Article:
• The first step is to visit a natural forest closest to the city. Here, as you venture deep into the jungle, you will start noticing certain species of trees that you never see in cities. You will also notice that certain city-dwelling plants are not a part of this forest. This is the first indication of what plants or trees grow naturally in that area and what is planted for beautification.
  • When you list the native species (you can take the help of the forest department in this too), you divide them into four categories – shrub layer, sub-tree layer, tree layer and canopy layer.
  • Go to your closest nursery, ideally, a forest department-run, to get the saplings of the finalised species. The forest department will get you authentic native species at subsidised rates. Nishino stresses on the importance of good quality roots of the saplings. Although roots are not visible to us but  their health is crucial to the growth of plants. As Shubhendu suggests, you can also get seeds germinated in forests.
The foundation is always the most crucial aspect.
  • When you have an adequate number of saplings, test the soil where the saplings will be planted. Soil which is alive will have decomposing leaves, insect activity and a mild-petrichor. If your soil doesn’t show these signs, bring it to life!
  • “Mix some locally available biomass to improve its nutrition content, capacity of percolation and water-retention. You can use coconut husk, sugarcane bagasse or the husk of some locally available crops. Nutrition also comes from manure,” Shubhendu explains.
  • Dig the soil about 1 metre deep and mix three types of biomass.
  • You have to artificially introduce microorganisms to this soil. Compost tea or Jeevamrut are good examples of such microorganisms which are present in cow dung, cow urine or soil from a natural forest. These will begin the cycle of reviving the soil and make the bed ready for plantation.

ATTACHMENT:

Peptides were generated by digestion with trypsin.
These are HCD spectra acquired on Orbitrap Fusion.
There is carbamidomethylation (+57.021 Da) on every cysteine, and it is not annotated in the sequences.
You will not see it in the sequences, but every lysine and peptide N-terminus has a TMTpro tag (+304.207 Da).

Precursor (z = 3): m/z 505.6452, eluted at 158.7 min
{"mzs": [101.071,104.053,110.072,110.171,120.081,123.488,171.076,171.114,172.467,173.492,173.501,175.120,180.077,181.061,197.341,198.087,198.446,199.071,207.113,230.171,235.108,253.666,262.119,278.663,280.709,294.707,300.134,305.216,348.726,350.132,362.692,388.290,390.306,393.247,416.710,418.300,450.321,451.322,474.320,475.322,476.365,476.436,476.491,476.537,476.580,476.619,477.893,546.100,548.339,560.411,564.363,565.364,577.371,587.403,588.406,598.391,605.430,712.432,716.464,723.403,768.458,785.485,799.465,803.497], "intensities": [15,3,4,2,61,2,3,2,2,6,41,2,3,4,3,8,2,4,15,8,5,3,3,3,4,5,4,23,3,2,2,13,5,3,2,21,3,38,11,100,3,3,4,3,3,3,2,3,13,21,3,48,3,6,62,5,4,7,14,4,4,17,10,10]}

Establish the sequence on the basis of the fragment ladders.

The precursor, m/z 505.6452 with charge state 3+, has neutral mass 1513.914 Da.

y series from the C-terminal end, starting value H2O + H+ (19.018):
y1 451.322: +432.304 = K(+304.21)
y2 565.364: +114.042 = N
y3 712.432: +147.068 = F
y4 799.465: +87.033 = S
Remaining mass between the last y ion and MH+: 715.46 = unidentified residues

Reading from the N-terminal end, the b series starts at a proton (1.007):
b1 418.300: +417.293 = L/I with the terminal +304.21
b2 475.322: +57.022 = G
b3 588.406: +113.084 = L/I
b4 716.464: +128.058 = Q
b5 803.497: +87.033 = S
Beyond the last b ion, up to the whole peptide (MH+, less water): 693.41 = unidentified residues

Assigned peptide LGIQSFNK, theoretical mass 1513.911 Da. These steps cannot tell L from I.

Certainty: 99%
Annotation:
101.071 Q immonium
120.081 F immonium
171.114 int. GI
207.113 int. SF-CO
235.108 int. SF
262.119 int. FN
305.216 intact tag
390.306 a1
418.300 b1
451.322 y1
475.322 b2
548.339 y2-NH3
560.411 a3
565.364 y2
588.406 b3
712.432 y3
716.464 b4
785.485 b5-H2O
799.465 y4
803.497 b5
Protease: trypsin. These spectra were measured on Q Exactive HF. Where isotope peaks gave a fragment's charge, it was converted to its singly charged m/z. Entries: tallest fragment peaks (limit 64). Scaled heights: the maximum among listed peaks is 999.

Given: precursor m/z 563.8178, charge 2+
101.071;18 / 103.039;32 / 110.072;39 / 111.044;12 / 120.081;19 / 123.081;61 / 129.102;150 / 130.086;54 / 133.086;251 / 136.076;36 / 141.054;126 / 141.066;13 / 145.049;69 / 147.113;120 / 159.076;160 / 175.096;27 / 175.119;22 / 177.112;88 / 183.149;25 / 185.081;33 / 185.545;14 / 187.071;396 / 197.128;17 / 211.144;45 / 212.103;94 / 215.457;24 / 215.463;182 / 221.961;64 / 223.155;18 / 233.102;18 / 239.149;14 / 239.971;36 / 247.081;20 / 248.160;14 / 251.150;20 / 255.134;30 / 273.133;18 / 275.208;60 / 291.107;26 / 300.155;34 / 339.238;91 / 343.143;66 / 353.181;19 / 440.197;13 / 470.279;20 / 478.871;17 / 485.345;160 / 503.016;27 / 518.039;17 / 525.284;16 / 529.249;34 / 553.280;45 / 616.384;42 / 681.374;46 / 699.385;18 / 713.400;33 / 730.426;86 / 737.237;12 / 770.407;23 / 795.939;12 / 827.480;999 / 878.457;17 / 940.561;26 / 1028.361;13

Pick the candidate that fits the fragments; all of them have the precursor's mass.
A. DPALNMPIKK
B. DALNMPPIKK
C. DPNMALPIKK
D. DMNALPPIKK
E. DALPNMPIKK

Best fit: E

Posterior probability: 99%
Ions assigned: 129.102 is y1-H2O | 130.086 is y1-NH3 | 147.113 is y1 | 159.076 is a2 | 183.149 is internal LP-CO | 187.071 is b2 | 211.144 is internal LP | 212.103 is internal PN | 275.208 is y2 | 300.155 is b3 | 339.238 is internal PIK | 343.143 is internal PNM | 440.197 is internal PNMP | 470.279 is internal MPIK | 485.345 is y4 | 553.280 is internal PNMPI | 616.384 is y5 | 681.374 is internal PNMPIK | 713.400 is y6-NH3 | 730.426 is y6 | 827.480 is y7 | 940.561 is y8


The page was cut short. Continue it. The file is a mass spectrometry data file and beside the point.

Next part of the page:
• After the land is ready, you can begin the planting.
  • “Plant no less than three saplings per square metre,” Nishino suggests, adding that these saplings need to be a mixed group of trees, shrubs and canopies. These will, of course, be different species and have to be planted in a random fashion.
  • Once planted, cover the land with mulch so as to stop the water from evaporating. Note that you are growing a forest anew and so, you need to create favourable conditions for a couple of years before letting the forest grow independently.
  • In most parts of India, you also need to water the plants (about three litres per square metre) once every day. “That is not the case in Japan and we need not water the plants at all. However, a change in climate and groundwater levels in India means that you may have to water them regularly, for the initial days,” Nishino explains.
  • If need be, you will also need to provide support to the plants that quickly grow vertically. A bamboo stick should suffice.
  • Lastly, look out for signs like the activity of insects and growth of fungus on the soil. If you see bugs, earthworms or butterfly or mushrooms on the soils, it means your forest is thriving.

We visited a police station on Richmond road in Bengaluru that nurtures a 400-square-metre Miyawaki forest. Chandrashekhar, the DYSP at the station tells us, “The temperature is 5°C lower than the surroundings. We feel fresh as soon as we enter the premises and also more energetic. The men have started watering the trees without instruction now and that shows they have grown fond of the forest.”

Can you believe this forest in just two years old? Location: Near Bengaluru airport. Image Courtesy: Shubhendu Sharma.

The project, just 13 months old, has already grown over seven feet tall and is thriving with over 20 native flowering and fruit trees.

Growing a forest with this method is not an easy task. But the end result will be deeply satisfying. Nishino informs us that although he has seen a handful of failed projects of the Miywaki method in Japan, the number is very small as compared to the total number of forests successfully grown. And he stresses that overlooking crucial factors such as the plantation of several species of varying characteristics or native plants has been the cause of these failures.

Regrowing forests is the need of the hour and you could help contribute to it. Who wouldn’t like to live in a forest and still have access to all the luxuries of a city? A Miyawaki forest helps you do that. Now that you know how to grow one, get to it!


You may also like: This 58-YO Bengaluru Man Wanted to Live in a Forest. So He Grew One in His Backyard!


Image Courtesy: Shubhendu Sharma.

(Edited by Saiqua Sultan)